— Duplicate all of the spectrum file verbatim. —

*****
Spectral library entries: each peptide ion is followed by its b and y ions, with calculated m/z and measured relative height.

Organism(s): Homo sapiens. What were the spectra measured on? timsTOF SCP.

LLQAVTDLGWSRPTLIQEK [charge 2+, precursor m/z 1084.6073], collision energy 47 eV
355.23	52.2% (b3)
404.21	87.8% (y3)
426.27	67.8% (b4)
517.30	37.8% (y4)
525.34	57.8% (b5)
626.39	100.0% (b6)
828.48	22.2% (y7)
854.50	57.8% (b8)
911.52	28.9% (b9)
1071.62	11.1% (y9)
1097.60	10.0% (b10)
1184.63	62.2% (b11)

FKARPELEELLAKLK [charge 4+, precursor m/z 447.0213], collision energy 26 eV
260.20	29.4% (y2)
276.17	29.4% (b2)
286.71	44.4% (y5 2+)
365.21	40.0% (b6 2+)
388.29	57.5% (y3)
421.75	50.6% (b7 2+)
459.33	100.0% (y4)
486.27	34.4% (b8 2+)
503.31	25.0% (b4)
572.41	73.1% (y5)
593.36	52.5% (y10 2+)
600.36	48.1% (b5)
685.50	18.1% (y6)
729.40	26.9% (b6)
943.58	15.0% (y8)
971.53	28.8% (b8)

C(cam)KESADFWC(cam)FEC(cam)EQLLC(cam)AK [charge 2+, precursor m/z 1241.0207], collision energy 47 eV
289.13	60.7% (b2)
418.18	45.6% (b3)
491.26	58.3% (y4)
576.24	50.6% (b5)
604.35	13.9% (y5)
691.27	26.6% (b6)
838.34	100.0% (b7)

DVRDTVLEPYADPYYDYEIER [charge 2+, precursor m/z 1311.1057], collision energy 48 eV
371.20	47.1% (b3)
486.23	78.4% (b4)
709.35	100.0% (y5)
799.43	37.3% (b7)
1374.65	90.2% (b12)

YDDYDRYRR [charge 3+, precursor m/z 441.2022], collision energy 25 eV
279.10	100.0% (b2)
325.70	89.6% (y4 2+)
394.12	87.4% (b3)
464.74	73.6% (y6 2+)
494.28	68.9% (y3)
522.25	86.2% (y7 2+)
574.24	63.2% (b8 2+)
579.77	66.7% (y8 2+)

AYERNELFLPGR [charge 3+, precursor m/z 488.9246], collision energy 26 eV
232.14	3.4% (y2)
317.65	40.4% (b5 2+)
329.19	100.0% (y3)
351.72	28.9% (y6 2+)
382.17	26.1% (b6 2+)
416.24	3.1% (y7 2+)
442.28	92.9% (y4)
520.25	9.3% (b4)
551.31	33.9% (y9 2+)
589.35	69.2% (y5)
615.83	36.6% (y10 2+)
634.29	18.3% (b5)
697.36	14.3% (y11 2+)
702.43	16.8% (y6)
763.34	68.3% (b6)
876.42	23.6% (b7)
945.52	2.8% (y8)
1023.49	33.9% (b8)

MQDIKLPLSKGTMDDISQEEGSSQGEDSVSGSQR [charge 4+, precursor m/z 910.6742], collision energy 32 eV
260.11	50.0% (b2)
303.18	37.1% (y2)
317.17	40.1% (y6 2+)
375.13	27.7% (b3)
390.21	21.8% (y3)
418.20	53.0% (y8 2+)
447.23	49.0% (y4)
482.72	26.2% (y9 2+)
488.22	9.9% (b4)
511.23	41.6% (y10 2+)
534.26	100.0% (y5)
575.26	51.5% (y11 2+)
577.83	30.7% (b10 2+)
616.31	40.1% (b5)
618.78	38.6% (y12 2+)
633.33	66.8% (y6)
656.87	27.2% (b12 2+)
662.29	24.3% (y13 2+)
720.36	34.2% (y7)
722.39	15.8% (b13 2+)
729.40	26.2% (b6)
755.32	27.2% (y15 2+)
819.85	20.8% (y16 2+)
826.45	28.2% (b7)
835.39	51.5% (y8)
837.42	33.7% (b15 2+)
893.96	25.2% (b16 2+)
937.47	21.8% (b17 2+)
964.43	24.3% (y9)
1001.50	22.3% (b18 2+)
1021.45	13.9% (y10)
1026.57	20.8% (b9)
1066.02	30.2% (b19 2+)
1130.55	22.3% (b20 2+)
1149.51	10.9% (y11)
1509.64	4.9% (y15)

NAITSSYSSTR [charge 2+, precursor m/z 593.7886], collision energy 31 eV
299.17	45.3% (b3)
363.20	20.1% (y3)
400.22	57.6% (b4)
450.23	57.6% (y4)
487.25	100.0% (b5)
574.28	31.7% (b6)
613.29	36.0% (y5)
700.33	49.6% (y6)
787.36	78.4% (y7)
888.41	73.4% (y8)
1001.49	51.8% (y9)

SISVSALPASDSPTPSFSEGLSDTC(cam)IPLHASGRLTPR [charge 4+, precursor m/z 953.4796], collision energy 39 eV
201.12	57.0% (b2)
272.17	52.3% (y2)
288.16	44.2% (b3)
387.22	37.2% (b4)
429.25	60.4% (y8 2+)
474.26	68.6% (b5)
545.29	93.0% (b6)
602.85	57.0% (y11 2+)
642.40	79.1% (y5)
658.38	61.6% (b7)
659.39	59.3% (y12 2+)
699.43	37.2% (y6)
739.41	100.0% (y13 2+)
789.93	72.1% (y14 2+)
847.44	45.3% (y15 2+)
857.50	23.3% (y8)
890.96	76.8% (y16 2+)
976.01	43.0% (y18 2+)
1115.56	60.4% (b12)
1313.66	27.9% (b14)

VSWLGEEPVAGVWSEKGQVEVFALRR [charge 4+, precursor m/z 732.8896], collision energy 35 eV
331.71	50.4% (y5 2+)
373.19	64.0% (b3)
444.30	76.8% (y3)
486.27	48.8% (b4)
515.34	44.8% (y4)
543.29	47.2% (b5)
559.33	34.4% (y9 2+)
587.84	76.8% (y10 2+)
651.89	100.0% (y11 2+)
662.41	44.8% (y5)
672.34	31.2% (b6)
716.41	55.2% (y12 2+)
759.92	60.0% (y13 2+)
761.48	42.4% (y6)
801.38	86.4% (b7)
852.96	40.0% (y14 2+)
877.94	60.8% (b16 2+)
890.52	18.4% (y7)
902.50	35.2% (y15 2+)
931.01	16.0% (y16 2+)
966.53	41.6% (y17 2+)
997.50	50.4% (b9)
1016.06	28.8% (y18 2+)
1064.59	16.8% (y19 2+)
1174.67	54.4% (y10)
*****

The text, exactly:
Spectral library entries: each peptide ion is followed by its b and y ions, with calculated m/z and measured relative height.

Organism(s): Homo sapiens. What were the spectra measured on? timsTOF SCP.

LLQAVTDLGWSRPTLIQEK [charge 2+, precursor m/z 1084.6073], collision energy 47 eV
355.23	52.2% (b3)
404.21	87.8% (y3)
426.27	67.8% (b4)
517.30	37.8% (y4)
525.34	57.8% (b5)
626.39	100.0% (b6)
828.48	22.2% (y7)
854.50	57.8% (b8)
911.52	28.9% (b9)
1071.62	11.1% (y9)
1097.60	10.0% (b10)
1184.63	62.2% (b11)

FKARPELEELLAKLK [charge 4+, precursor m/z 447.0213], collision energy 26 eV
260.20	29.4% (y2)
276.17	29.4% (b2)
286.71	44.4% (y5 2+)
365.21	40.0% (b6 2+)
388.29	57.5% (y3)
421.75	50.6% (b7 2+)
459.33	100.0% (y4)
486.27	34.4% (b8 2+)
503.31	25.0% (b4)
572.41	73.1% (y5)
593.36	52.5% (y10 2+)
600.36	48.1% (b5)
685.50	18.1% (y6)
729.40	26.9% (b6)
943.58	15.0% (y8)
971.53	28.8% (b8)

C(cam)KESADFWC(cam)FEC(cam)EQLLC(cam)AK [charge 2+, precursor m/z 1241.0207], collision energy 47 eV
289.13	60.7% (b2)
418.18	45.6% (b3)
491.26	58.3% (y4)
576.24	50.6% (b5)
604.35	13.9% (y5)
691.27	26.6% (b6)
838.34	100.0% (b7)

DVRDTVLEPYADPYYDYEIER [charge 2+, precursor m/z 1311.1057], collision energy 48 eV
371.20	47.1% (b3)
486.23	78.4% (b4)
709.35	100.0% (y5)
799.43	37.3% (b7)
1374.65	90.2% (b12)

YDDYDRYRR [charge 3+, precursor m/z 441.2022], collision energy 25 eV
279.10	100.0% (b2)
325.70	89.6% (y4 2+)
394.12	87.4% (b3)
464.74	73.6% (y6 2+)
494.28	68.9% (y3)
522.25	86.2% (y7 2+)
574.24	63.2% (b8 2+)
579.77	66.7% (y8 2+)

AYERNELFLPGR [charge 3+, precursor m/z 488.9246], collision energy 26 eV
232.14	3.4% (y2)
317.65	40.4% (b5 2+)
329.19	100.0% (y3)
351.72	28.9% (y6 2+)
382.17	26.1% (b6 2+)
416.24	3.1% (y7 2+)
442.28	92.9% (y4)
520.25	9.3% (b4)
551.31	33.9% (y9 2+)
589.35	69.2% (y5)
615.83	36.6% (y10 2+)
634.29	18.3% (b5)
697.36	14.3% (y11 2+)
702.43	16.8% (y6)
763.34	68.3% (b6)
876.42	23.6% (b7)
945.52	2.8% (y8)
1023.49	33.9% (b8)

MQDIKLPLSKGTMDDISQEEGSSQGEDSVSGSQR [charge 4+, precursor m/z 910.6742], collision energy 32 eV
260.11	50.0% (b2)
303.18	37.1% (y2)
317.17	40.1% (y6 2+)
375.13	27.7% (b3)
390.21	21.8% (y3)
418.20	53.0% (y8 2+)
447.23	49.0% (y4)
482.72	26.2% (y9 2+)
488.22	9.9% (b4)
511.23	41.6% (y10 2+)
534.26	100.0% (y5)
575.26	51.5% (y11 2+)
577.83	30.7% (b10 2+)
616.31	40.1% (b5)
618.78	38.6% (y12 2+)
633.33	66.8% (y6)
656.87	27.2% (b12 2+)
662.29	24.3% (y13 2+)
720.36	34.2% (y7)
722.39	15.8% (b13 2+)
729.40	26.2% (b6)
755.32	27.2% (y15 2+)
819.85	20.8% (y16 2+)
826.45	28.2% (b7)
835.39	51.5% (y8)
837.42	33.7% (b15 2+)
893.96	25.2% (b16 2+)
937.47	21.8% (b17 2+)
964.43	24.3% (y9)
1001.50	22.3% (b18 2+)
1021.45	13.9% (y10)
1026.57	20.8% (b9)
1066.02	30.2% (b19 2+)
1130.55	22.3% (b20 2+)
1149.51	10.9% (y11)
1509.64	4.9% (y15)

NAITSSYSSTR [charge 2+, precursor m/z 593.7886], collision energy 31 eV
299.17	45.3% (b3)
363.20	20.1% (y3)
400.22	57.6% (b4)
450.23	57.6% (y4)
487.25	100.0% (b5)
574.28	31.7% (b6)
613.29	36.0% (y5)
700.33	49.6% (y6)
787.36	78.4% (y7)
888.41	73.4% (y8)
1001.49	51.8% (y9)

SISVSALPASDSPTPSFSEGLSDTC(cam)IPLHASGRLTPR [charge 4+, precursor m/z 953.4796], collision energy 39 eV
201.12	57.0% (b2)
272.17	52.3% (y2)
288.16	44.2% (b3)
387.22	37.2% (b4)
429.25	60.4% (y8 2+)
474.26	68.6% (b5)
545.29	93.0% (b6)
602.85	57.0% (y11 2+)
642.40	79.1% (y5)
658.38	61.6% (b7)
659.39	59.3% (y12 2+)
699.43	37.2% (y6)
739.41	100.0% (y13 2+)
789.93	72.1% (y14 2+)
847.44	45.3% (y15 2+)
857.50	23.3% (y8)
890.96	76.8% (y16 2+)
976.01	43.0% (y18 2+)
1115.56	60.4% (b12)
1313.66	27.9% (b14)

VSWLGEEPVAGVWSEKGQVEVFALRR [charge 4+, precursor m/z 732.8896], collision energy 35 eV
331.71	50.4% (y5 2+)
373.19	64.0% (b3)
444.30	76.8% (y3)
486.27	48.8% (b4)
515.34	44.8% (y4)
543.29	47.2% (b5)
559.33	34.4% (y9 2+)
587.84	76.8% (y10 2+)
651.89	100.0% (y11 2+)
662.41	44.8% (y5)
672.34	31.2% (b6)
716.41	55.2% (y12 2+)
759.92	60.0% (y13 2+)
761.48	42.4% (y6)
801.38	86.4% (b7)
852.96	40.0% (y14 2+)
877.94	60.8% (b16 2+)
890.52	18.4% (y7)
902.50	35.2% (y15 2+)
931.01	16.0% (y16 2+)
966.53	41.6% (y17 2+)
997.50	50.4% (b9)
1016.06	28.8% (y18 2+)
1064.59	16.8% (y19 2+)
1174.67	54.4% (y10)